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THE LEGTH OF ISRAEL'S SOJOURN IN EGYPT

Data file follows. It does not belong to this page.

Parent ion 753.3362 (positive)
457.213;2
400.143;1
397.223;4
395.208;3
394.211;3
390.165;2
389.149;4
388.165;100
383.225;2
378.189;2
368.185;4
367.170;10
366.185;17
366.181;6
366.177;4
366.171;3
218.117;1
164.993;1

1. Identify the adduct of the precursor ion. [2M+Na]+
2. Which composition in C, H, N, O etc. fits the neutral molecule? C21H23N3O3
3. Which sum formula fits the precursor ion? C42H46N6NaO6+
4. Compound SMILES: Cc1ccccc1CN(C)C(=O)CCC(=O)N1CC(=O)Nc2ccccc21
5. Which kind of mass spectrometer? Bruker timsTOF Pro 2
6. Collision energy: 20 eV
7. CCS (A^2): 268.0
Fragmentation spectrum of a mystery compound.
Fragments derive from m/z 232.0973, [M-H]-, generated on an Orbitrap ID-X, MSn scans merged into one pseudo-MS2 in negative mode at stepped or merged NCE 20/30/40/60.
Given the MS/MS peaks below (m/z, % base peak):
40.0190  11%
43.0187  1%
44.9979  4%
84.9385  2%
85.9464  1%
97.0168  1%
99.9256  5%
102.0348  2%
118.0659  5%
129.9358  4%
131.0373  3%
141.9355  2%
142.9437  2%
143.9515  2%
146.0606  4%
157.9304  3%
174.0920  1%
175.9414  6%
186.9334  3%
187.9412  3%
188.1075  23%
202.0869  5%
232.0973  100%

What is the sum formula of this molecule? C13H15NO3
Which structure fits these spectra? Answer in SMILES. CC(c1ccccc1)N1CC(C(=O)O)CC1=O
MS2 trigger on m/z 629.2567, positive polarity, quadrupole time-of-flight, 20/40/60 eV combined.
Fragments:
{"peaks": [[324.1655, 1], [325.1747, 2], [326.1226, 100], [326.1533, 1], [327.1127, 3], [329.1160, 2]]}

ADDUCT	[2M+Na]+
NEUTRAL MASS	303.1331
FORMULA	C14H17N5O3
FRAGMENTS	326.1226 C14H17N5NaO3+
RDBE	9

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Title PageEgyptian Sojourn 215 yearsEgyptian Sojourn 400 yearsEgyptian Sojourn was 430 yearsConclusionDocumentationEndGrace Theological Journal 12.1 (Winter, 1971) 18-35. Copyright © 1961 by Grace Theological Seminary. Cited with permission. THE LENGTH OF lSRAEL'S SOJOURN IN EGYPT JACK R. RIGGS Associate Professor of Bible Cedarville College The chronological framework of Biblical events from the time of Abraham to David rests upon two pivotal texts of Scripture. The first is I Kings 6:1, which dates the Exodus from Egypt 480 years before the fourth year of Solomon. The second pivotal date for the Biblical chronology of this period is Exodus 12:40 which dates the arrival of Jacob's family in Egypt years before the Exodus. The purpose of this paper will be to discuss the problem of the length of Israel's sojourn in Egypt. This problem is important, as already suggested, because it has to do with dating events in the cen- turies prior to the Exodus. There are at least three possible solutions to the problem of the length of Israel's Egyptian sojourn. The first view is that the time span of the sojourn was only 215 years. A second solution is the view of 400 years for the sojourn. The third, and final, solution to be discussed is the idea that 430 years elapsed between the entrance of Jacob and his family into Egypt and their Exodus under Moses' leadership. The View That The Egyptian Sojourn Was 215 Years The most commonly held view of the length of Israel's sojourn in Egypt is the 215 year idea. To state the view simply, the chrono- logical notations of Genesis 15:13, This article was presented as a paper at the Midwestern Section meet- ing of the Evangelical Theological Society on April 17, 1970, at Grace Theological Seminary.ISRAEL'S SOJOURN IN EGYPT 19 And he said unto Abram, Know of a surety that thy seed shall be a stranger in a land that is not theirs and shall serve them; and they shall afflict them four hundred - years, and Exodus 12:40, Now the sojourning of the children of Israel, who dwelt in Egypt, was four hundred and thirty years, include sojourns in both Canaan and Egypt. From this it is argued that approximately 215 years were spent in Canaan and 215 years in Egypt. Among the proponents of this view are Anstey,1 Meyer,2 Eadie,3Alford4 and McDonald.5 Anstey is possibly its leading adherent. He reckons the 430 years of Exodus 12:40 from Abraham's call to the Exodus, and considers the 400 years of Genesis 15:13 as embracing the same period, but beginning with the weaning of lsaac.6 According to Anstey the Genesis passage has to do with the sojourning of Abraham's seed. As he has explained: Abraham's seed here means Abraham's posterity, viz., Isaac from the time that he was weaned and became Abraham's heir (Gal. 3:29-4:5) and Isaac's descend- ants.7 Holding to the idea that an oriental child was weaned at age five, the conclusion is that the 400 years of Genesis 15 began when Isaac was five years old.8 Adding these five years plus the twenty-five years that elapsed between Abraham's call and Isaac's birth to the 400 years of Exodus 12:40 makes the harmonious chronological scheme.9 Another argument is his interpretation of the phrase "a land that is not theirs" in Genesis 15:13. Since Canaan was actually never possessed by Abraham's seed before the conquest under Joshua, then the 400 years must include both that land and Egypt.10 The interpre- tation also of McDonald is significant here as he sees the phrase as being more appropriately applied to Canaan. He has written: While no particular country is specified, the appellation "a land that is not theirs" was, as regards Abraham and his immediate posterity, more applicable to Canaan than it was to Egypt during the sojourn there. Up to20 GRACE JOURNAL the time when it was taken possession of by Joshua, Canaan, though the "land of promise", was in every sense a strange (allotria Heb. xi. 9, comp. ac. ii. c), land, Abraham or his posterity having no possession in it beyond a place of sepulture, and no fixed dwell- ing place, whereas in Egypt they had the land of Goshen by royal grant.11 In connection with this Anstey does not see the servitude and affliction mentioned in the verse as applying to the Canaan sojourn. He skirts the necessity of applying these to the entire four hundred years by the use of an introversion. In other words he breaks down the passage so that it is constructed in the following manner: Know of a surety that A. thy seed shall be a stranger in a land that is not theirs, B. and shall serve them; B. and they shall afflict them; A. four hundred years. 12 In this construction the two A clauses correspond to each other and relate to the same event, that is, the whole period of the sojourn- ing. The two B clauses likewise correspond and are parenthetical and relate to the servitude in Egypt and that alone. A third argument used to establish the extent of the sojourn is the variant readings to the Massoretic text of Exodus 12:40. The Sep- tuagint and the Samaritan Pentateuch both include Canaan in the 430 year sojourn. The Septuagint version is as follows: The sojourning of the children of Israel which they so- journed in Egypt and in the land of Canaan, was four hundred and thirty years. The Samaritan Pentateuch reads: And the sojourn of the children of Israel and of their fathers in the land of Canaan and in the land of Egypt. The clause "and in the land of Canaan" of the Septuagint, and the clause "and of their fathers in the land of Canaan" of the Samaritan Pentateuch are not supported by any other manuscript evidence. Anstey finds support in these variants while not contradicting the Massoretic text. He believes that the Septuagint and Samaritan insertionsISRAEL'S SOJOURN IN EGYPT 21 . . . agree perfectly with the Hebrew which is fur- ther elucidated, but in no way modified by them. They correctly interpret the meaning of the Hebrew text. . . . But the meaning of the Hebrew is sufficiently clear without the explanatory addition when the text is prop- erly translated.13 To summarize at this point, the major premise for the 215 year view is the interpretation of Genesis 15:13 and Exodus 12:40 as referring harmoniously to both the Canaan and Egyptian sojourns. The support for this is the